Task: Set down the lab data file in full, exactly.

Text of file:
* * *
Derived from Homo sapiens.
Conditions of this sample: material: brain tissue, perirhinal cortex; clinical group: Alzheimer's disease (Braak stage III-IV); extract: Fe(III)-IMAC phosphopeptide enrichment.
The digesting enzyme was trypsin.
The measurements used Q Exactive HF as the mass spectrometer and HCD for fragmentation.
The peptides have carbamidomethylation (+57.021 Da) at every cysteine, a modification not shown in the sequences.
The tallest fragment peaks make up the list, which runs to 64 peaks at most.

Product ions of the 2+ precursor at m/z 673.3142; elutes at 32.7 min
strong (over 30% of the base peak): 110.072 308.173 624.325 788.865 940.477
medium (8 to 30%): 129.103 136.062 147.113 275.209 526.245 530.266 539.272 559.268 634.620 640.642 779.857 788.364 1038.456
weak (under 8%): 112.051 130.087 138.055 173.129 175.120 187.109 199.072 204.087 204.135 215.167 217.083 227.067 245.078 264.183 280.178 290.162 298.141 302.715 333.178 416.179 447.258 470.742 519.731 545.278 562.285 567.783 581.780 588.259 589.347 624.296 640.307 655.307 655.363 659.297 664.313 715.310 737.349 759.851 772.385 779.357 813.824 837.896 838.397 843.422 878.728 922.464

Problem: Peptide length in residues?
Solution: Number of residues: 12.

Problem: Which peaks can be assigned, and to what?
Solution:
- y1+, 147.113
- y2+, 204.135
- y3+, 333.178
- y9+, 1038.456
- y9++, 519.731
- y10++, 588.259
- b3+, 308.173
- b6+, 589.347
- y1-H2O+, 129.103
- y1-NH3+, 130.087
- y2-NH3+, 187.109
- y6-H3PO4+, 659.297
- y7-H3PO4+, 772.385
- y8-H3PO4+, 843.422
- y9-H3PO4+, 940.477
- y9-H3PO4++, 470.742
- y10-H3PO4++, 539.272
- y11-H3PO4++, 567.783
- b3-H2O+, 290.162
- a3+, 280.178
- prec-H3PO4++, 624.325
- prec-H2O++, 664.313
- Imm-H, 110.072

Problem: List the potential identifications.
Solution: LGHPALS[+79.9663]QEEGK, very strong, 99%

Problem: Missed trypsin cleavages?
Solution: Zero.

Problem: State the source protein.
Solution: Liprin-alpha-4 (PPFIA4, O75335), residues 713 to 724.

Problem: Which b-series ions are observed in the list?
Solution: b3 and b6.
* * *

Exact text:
Derived from Homo sapiens.
Conditions of this sample: material: brain tissue, perirhinal cortex; clinical group: Alzheimer's disease (Braak stage III-IV); extract: Fe(III)-IMAC phosphopeptide enrichment.
The digesting enzyme was trypsin.
The measurements used Q Exactive HF as the mass spectrometer and HCD for fragmentation.
The peptides have carbamidomethylation (+57.021 Da) at every cysteine, a modification not shown in the sequences.
The tallest fragment peaks make up the list, which runs to 64 peaks at most.

Product ions of the 2+ precursor at m/z 673.3142; elutes at 32.7 min
strong (over 30% of the base peak): 110.072 308.173 624.325 788.865 940.477
medium (8 to 30%): 129.103 136.062 147.113 275.209 526.245 530.266 539.272 559.268 634.620 640.642 779.857 788.364 1038.456
weak (under 8%): 112.051 130.087 138.055 173.129 175.120 187.109 199.072 204.087 204.135 215.167 217.083 227.067 245.078 264.183 280.178 290.162 298.141 302.715 333.178 416.179 447.258 470.742 519.731 545.278 562.285 567.783 581.780 588.259 589.347 624.296 640.307 655.307 655.363 659.297 664.313 715.310 737.349 759.851 772.385 779.357 813.824 837.896 838.397 843.422 878.728 922.464

Problem: Peptide length in residues?
Solution: Number of residues: 12.

Problem: Which peaks can be assigned, and to what?
Solution:
- y1+, 147.113
- y2+, 204.135
- y3+, 333.178
- y9+, 1038.456
- y9++, 519.731
- y10++, 588.259
- b3+, 308.173
- b6+, 589.347
- y1-H2O+, 129.103
- y1-NH3+, 130.087
- y2-NH3+, 187.109
- y6-H3PO4+, 659.297
- y7-H3PO4+, 772.385
- y8-H3PO4+, 843.422
- y9-H3PO4+, 940.477
- y9-H3PO4++, 470.742
- y10-H3PO4++, 539.272
- y11-H3PO4++, 567.783
- b3-H2O+, 290.162
- a3+, 280.178
- prec-H3PO4++, 624.325
- prec-H2O++, 664.313
- Imm-H, 110.072

Problem: List the potential identifications.
Solution: LGHPALS[+79.9663]QEEGK, very strong, 99%

Problem: Missed trypsin cleavages?
Solution: Zero.

Problem: State the source protein.
Solution: Liprin-alpha-4 (PPFIA4, O75335), residues 713 to 724.

Problem: Which b-series ions are observed in the list?
Solution: b3 and b6.